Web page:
The New York City-born Mulligan joined the Society of Jesus in 1963. His family had some years earlier relocated to the Detroit area. By the time of his ordination as a priest in the 1970s, he had already served two years in prison for his part in a civil disobedience action opposing the Vietnam War. He later met and befriended Carney, who had also grown up in an Irish-American family in the Midwest. The older priest was visiting his family on a trip back home from Honduras, where he had lived since 1961.
Carney was expelled from the Central American country in 1979, just as the Sandinista revolution was taking place in neighboring Nicaragua. Mulligan, who moved to that country in 1986, said that Carney was inspired by the revolution and thought the time was right for something similar to happen in Honduras.
In "To Be a Christian Is...To Be a Revolutionary," an autobiography published after his disappearance, Carney wrote: "Why are the campesinos so poor in this rich valley? They are farmers who do not have any land! We rebel against that, even if they call us communists, even if they kill us. We have to wake our people up, tell them to get organized, help them to change the situation."
He said that he saw himself as no different from any other type of chaplain in the world's armies.
Carney's decision to join the revolutionary group, however, was at odds with the Jesuits' mission in Central America. He accepted that, and resigned, though he remained a priest.
Mulligan said that if Carney and Baez Cruz were captured, it seems likely that the Honduran military would have contacted U.S. embassy or intelligence personnel. Family members and human rights activists have wondered if the men were tortured, killed and "disappeared" after a "wink of approval" from the Americans.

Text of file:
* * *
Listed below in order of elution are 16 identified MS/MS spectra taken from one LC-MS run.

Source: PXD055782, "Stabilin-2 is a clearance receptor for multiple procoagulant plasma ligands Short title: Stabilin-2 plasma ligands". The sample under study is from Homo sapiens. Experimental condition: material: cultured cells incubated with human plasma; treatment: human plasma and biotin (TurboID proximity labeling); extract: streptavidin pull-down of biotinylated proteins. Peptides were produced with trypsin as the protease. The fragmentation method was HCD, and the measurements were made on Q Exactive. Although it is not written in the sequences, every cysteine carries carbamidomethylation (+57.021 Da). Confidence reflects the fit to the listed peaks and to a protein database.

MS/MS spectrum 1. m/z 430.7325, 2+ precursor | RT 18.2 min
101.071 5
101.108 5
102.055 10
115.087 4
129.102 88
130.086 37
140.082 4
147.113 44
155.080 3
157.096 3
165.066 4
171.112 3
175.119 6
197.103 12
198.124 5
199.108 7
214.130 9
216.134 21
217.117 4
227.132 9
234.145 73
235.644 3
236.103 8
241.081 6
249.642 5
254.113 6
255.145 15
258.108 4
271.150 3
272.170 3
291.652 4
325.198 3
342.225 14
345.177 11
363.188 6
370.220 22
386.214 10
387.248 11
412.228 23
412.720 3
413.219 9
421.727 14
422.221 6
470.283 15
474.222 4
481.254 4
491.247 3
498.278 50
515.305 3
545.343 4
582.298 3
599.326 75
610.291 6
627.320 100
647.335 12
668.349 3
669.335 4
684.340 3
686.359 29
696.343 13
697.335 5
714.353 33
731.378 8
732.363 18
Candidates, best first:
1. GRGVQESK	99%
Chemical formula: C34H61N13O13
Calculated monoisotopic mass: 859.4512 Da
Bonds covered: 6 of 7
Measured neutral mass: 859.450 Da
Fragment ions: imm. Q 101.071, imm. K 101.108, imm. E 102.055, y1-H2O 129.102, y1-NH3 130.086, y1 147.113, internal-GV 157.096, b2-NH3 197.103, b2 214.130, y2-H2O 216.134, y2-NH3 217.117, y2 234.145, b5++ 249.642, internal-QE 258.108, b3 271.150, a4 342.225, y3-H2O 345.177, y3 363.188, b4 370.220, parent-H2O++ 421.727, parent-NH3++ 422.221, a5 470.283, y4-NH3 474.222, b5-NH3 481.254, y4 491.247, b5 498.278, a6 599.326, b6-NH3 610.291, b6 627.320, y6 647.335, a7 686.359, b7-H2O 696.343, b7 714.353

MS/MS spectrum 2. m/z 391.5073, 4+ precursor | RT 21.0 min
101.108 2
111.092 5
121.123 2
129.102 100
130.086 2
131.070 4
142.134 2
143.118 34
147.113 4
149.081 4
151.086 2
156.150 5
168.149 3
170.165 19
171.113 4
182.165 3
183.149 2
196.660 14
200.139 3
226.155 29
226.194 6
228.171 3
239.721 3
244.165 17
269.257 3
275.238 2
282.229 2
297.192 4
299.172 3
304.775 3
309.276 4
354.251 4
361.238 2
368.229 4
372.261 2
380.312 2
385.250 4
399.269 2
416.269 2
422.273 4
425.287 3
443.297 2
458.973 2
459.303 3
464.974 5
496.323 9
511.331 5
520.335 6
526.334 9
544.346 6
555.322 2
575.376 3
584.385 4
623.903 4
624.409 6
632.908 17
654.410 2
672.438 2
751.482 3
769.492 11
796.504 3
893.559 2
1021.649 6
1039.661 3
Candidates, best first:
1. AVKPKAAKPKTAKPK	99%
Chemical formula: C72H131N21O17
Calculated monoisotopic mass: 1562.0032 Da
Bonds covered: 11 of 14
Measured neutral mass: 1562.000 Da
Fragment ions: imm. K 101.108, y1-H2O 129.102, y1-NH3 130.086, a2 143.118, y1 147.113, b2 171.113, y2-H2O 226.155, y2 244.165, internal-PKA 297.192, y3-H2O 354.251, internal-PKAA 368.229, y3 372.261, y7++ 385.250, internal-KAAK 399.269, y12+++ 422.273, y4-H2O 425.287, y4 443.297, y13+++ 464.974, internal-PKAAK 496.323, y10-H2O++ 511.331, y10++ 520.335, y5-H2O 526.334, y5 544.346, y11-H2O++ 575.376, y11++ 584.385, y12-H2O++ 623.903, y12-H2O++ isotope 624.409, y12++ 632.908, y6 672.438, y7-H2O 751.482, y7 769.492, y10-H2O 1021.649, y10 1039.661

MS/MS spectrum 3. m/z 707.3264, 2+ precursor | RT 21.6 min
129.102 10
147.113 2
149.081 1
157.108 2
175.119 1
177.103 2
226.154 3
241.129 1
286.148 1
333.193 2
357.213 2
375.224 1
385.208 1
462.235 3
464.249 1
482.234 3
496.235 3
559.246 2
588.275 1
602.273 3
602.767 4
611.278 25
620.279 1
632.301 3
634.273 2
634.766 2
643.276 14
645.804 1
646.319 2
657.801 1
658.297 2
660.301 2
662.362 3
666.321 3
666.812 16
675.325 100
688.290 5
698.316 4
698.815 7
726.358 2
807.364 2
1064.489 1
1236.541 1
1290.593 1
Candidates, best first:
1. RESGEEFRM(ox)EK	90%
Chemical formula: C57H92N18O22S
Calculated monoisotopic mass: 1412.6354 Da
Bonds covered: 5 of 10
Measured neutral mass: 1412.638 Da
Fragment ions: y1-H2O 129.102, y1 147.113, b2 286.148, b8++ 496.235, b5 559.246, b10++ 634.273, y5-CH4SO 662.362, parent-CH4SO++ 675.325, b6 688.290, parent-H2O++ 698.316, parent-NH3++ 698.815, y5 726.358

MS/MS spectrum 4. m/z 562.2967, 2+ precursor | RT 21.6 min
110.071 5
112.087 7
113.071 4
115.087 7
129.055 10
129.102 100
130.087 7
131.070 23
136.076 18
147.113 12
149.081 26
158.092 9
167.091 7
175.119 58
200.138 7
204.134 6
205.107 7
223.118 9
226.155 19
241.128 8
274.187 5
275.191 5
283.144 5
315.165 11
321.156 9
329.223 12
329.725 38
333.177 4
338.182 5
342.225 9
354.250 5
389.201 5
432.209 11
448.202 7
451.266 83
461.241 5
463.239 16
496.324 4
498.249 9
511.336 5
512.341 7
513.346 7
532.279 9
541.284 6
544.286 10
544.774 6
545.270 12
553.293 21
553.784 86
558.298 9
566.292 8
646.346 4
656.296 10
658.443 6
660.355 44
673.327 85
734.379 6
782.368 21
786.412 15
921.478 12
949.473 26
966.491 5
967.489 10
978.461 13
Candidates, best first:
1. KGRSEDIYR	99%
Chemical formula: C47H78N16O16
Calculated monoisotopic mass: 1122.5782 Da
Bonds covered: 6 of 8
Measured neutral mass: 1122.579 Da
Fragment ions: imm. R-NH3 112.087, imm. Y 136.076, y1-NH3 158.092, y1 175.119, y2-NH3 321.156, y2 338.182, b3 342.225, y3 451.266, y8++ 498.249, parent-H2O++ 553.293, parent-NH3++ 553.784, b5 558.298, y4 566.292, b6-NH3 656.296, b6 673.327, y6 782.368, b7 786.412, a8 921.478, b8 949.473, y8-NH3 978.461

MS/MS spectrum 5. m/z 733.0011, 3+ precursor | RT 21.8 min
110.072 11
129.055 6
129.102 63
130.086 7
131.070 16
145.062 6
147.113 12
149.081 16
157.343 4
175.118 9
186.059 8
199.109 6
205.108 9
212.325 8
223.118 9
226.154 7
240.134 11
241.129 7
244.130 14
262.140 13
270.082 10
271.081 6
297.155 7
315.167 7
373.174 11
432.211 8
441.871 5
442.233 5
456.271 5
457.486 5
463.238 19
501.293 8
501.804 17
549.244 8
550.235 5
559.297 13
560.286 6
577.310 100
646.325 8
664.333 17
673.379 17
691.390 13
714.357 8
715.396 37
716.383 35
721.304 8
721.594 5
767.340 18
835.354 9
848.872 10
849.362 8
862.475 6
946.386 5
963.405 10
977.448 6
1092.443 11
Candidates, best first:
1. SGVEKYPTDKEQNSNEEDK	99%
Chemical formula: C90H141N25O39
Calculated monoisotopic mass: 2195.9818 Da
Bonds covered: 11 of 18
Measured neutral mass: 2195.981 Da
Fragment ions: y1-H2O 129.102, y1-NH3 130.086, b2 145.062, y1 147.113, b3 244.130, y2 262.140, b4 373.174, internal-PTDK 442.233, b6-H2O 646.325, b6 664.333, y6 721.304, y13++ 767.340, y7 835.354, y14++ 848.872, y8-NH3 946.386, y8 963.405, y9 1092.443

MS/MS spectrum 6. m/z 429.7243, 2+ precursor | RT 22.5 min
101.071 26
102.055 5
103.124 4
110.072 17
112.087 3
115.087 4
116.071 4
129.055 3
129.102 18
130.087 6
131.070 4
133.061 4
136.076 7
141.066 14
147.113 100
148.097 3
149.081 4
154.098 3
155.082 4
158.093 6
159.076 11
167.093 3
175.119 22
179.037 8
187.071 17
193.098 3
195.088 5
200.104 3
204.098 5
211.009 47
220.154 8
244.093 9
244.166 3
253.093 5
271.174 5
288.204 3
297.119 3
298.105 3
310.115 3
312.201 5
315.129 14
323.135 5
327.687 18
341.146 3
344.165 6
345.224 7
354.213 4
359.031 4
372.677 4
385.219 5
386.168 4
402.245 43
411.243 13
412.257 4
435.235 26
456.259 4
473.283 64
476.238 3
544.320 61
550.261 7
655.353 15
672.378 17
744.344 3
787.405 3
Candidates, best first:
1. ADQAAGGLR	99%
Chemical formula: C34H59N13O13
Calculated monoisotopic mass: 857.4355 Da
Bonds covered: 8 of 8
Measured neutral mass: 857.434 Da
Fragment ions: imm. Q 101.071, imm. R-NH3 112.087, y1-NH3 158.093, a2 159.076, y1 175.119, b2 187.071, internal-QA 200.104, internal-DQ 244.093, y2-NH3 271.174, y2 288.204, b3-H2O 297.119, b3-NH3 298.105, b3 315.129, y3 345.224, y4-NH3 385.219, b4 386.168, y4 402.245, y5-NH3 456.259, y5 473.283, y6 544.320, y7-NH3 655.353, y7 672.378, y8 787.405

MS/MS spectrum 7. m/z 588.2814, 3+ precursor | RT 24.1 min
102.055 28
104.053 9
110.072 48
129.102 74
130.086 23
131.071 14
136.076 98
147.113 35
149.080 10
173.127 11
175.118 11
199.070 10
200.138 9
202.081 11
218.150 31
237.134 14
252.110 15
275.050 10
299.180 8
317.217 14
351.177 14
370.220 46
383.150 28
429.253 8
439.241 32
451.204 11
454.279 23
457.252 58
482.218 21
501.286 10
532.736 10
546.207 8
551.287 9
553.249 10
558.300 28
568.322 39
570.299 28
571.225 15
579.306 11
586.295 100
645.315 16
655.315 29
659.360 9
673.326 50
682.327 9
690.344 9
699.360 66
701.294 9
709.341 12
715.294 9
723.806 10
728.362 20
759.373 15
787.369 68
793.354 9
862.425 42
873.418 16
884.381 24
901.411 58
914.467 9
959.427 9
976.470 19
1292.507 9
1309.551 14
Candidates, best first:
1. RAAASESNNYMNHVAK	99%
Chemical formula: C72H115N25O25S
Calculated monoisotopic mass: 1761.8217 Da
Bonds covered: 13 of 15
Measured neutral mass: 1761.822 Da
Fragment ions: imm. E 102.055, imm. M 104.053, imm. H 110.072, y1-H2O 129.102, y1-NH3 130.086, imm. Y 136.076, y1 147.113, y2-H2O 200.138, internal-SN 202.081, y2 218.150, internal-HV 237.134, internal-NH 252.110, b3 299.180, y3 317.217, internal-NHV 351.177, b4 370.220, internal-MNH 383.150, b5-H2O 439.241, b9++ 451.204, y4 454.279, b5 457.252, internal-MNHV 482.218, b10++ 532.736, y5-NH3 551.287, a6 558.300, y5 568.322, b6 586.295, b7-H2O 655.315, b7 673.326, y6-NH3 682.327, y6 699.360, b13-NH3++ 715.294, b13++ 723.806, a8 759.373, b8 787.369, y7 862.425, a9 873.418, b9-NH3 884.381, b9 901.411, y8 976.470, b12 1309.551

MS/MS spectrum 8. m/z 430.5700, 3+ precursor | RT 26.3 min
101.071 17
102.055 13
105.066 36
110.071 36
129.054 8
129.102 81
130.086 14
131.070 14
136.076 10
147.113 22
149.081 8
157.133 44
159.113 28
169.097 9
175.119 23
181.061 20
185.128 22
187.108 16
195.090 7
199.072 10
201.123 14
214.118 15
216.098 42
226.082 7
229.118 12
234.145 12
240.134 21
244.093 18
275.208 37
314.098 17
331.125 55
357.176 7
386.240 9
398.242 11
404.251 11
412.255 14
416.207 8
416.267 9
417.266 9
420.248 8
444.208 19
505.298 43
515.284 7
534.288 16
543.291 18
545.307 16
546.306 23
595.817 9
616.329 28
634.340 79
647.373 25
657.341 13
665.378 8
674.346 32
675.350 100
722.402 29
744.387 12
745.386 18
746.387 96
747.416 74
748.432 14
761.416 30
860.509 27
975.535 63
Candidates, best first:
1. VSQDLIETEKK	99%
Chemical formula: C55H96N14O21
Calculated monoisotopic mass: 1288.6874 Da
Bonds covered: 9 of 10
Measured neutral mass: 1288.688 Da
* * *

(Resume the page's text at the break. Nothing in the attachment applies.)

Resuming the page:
"The issue is the treatment of prisoners of war," Mulligan said.
Three sources have since indicated that Carney was indeed tortured and killed. Florencio Caballero, an army officer in the counterinsurgency Battalion 3-16 who deserted in 1986, said in interviews with members of the Carney family and the New York Times that the priest was taken to a military base operated by the CIA inside Honduras as part of its war against the Sandinista government in Nicaragua. According one summary of the testimony from Caballero, who was granted asylum and has since died in Canada, "execution orders came from the commander of the Honduran Armed Forces, Gen. Gustavo Álvarez Martínez, in the presence of a CIA officer, and ... Carney was subsequently tortured and thrown alive out of a helicopter over the Honduran jungle."
A second source, Lucas Aguilera of the Christian Democrat Party, gave a sworn court statement to the effect that he had seen Carney alive in military detention in Olancho. Finally, Eric Haney, a U.S. Army Delta Force member who said he was involved in the Olancho operation, claimed in radio interviews that a CIA agent told him that Carney was "brutalized prior to his death, that the marks that were on his body had to have been inflicted while he was still alive."
[Fr. Joseph Mulligan pictured in a study at the Jesuits' residence in Managua. PHOTO BY PETER MCDERMOTT]